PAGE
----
Make your own veil
One simple way to save money in your wedding budget is to make your own wedding veil. Even if you don’t know how to use a sewing machine, you can do it. It’s easy and fun. It’s also lovely to wear something hand-made by you or someone close to you on your wedding day.
My niece, Marisha Banister, got married in october and I offered to make her veil. the veils we’d seen at Bridal stores cost over $100, even $150. I had made my own wedding veil years ago and had vague memories of sewing some netting onto a comb and ‘voila’!
But since this was for my niece and to spark my memory, I looked at Michaels.com and found a step-bystep tutorial on how to make a lovely veil.
It is a good idea to first go to Bridal stores to try on veils with your dress till you find the one you like. Notice the length and whether or not it has layers. Wedding dresses come in white, ivory and cream. Make sure that your veil fabric matches your dress. Does the veil have a ribbon trim or is it plain? What is the comb like”decorated or not?
Marisha knew what she wanted so we went to the Fabric Boutique on Sutton Way and spoke to Gaylene, the owner. they had a veil on display and sold the fabric, called ‘tulle’, the comb and the thin white satin ribbon for the trim. We left with high hopes and had spent a whole twelve dollars.
Here’s what I learned making the veil: In the 30+ years since I made my veil, the tulle has changed. In fact, it seems to now be made of some kind of plastic. Do Not IRoN It. It will scorch and tear. I found that out the hard way. It meant a trip back to Fabric Boutique for more fabric, but luckily, at $1.29 per yard, that wasn’t serious. (Just hang the finished veil near the shower and the steam will take out any wrinkles.)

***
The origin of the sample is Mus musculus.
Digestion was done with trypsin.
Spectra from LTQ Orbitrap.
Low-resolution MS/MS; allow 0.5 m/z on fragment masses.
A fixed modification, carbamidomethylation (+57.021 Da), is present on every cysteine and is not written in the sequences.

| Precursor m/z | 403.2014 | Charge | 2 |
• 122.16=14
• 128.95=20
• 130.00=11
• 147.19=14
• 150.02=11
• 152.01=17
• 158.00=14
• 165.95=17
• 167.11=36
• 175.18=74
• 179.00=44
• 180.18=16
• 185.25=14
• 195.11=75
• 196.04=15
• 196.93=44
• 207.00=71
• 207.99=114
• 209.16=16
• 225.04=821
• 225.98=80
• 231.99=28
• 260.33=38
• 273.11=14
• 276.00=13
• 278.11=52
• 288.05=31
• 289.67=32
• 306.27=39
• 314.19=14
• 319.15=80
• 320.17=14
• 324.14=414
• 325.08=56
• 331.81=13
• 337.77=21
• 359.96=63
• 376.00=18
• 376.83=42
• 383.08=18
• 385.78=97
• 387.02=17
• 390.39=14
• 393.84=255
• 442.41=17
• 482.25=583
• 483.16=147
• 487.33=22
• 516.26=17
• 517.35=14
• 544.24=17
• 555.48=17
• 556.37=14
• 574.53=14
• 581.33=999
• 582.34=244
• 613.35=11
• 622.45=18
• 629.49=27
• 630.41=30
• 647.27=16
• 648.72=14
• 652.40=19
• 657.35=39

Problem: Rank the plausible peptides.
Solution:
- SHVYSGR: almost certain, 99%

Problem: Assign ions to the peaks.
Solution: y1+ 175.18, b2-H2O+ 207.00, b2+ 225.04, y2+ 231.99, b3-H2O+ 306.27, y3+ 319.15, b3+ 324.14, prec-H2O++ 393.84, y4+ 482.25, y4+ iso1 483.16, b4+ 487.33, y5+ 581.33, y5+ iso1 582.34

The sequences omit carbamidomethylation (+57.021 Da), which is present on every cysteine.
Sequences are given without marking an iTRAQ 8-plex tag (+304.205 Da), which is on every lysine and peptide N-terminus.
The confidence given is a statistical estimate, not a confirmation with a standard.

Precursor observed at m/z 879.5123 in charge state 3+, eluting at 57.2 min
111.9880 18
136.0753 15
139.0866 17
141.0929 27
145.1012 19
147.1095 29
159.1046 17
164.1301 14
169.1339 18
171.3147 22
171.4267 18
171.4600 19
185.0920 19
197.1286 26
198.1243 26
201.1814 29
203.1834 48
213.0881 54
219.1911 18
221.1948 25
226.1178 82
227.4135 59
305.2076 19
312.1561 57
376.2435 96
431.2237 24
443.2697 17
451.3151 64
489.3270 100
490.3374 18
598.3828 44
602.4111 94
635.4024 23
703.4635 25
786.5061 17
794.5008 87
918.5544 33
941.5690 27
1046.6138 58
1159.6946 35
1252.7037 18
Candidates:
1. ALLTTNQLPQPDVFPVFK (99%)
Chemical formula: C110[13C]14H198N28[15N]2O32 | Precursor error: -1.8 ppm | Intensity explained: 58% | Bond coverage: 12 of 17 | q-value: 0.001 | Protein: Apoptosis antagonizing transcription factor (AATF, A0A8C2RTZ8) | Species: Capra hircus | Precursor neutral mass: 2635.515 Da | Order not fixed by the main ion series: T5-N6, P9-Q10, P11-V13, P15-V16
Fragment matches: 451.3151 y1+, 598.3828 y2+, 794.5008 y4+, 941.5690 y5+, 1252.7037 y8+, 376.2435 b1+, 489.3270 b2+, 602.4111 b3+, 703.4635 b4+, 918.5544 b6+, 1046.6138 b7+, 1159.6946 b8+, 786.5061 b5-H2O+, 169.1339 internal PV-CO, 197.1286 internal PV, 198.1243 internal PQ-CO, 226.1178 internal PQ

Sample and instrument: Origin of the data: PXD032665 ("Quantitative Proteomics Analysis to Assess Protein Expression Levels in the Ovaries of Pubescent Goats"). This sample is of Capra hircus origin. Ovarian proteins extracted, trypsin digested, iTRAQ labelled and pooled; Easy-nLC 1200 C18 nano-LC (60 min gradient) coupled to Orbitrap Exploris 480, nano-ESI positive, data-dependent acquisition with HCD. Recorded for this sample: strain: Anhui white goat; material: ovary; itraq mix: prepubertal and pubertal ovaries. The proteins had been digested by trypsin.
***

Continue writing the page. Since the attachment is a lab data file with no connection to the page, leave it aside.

You can buy a pattern for $14.95, but it really isn’t necessary, unless you need it for extra confidence. If you follow the directions at the Michael’s website, you’ll do fine.
You just lay the fabric out as a rectangle, the length you want and cut the bottom corners so that they
are curved. It will hang better this way. the bottom edge can be either left plain, the super simple option, or you can sew on white satin ribbon, which we did. Note: Be careful when you sew the ribbon on to not pull on the tulle. It will ‘gather up’ and then the edge of the veil will hang in curleyques. I learned this the hard way and had to trim that part off. If you are leaving the edge plain, you can sew a few pearl buttons along the veil near the bottom to help it hang well.
Now you are ready to gather up the top. You can either do this on a sewing machine or by hand. I used a machine and then once I’d gathered the top, I sewed a piece of wide white satin ribbon over the top to finish it.
I hand sewed the veil onto the comb and then sewed three pearl buttons along the comb. You can make the comb fancier if you like. We kept it simple because Marisha wanted to wear fresh gardenias in her hair on either side of the comb.
I recommend starting early so that you’re not rushed. Even with the scorched fabric and accidentally gathering the side, it only took two hours. the days before the wedding, it was so fun to see it hanging and to admire it. And it was the only part of the wedding outfit that the groom was allowed to see!
Bridal veils are fun and easy to make. And you can feel proud that you did it yourself (and saved a lot of money too.) Good Luck!
– http://www.michaels.com then click on ‘wedding’ and then ‘for a crowning glory’
– “I Do” Veils”so Can You! By Claudia Lynch (I got this from the library.)
– Fabric Boutique: 522 sutton Way, Grass Valley 272-1197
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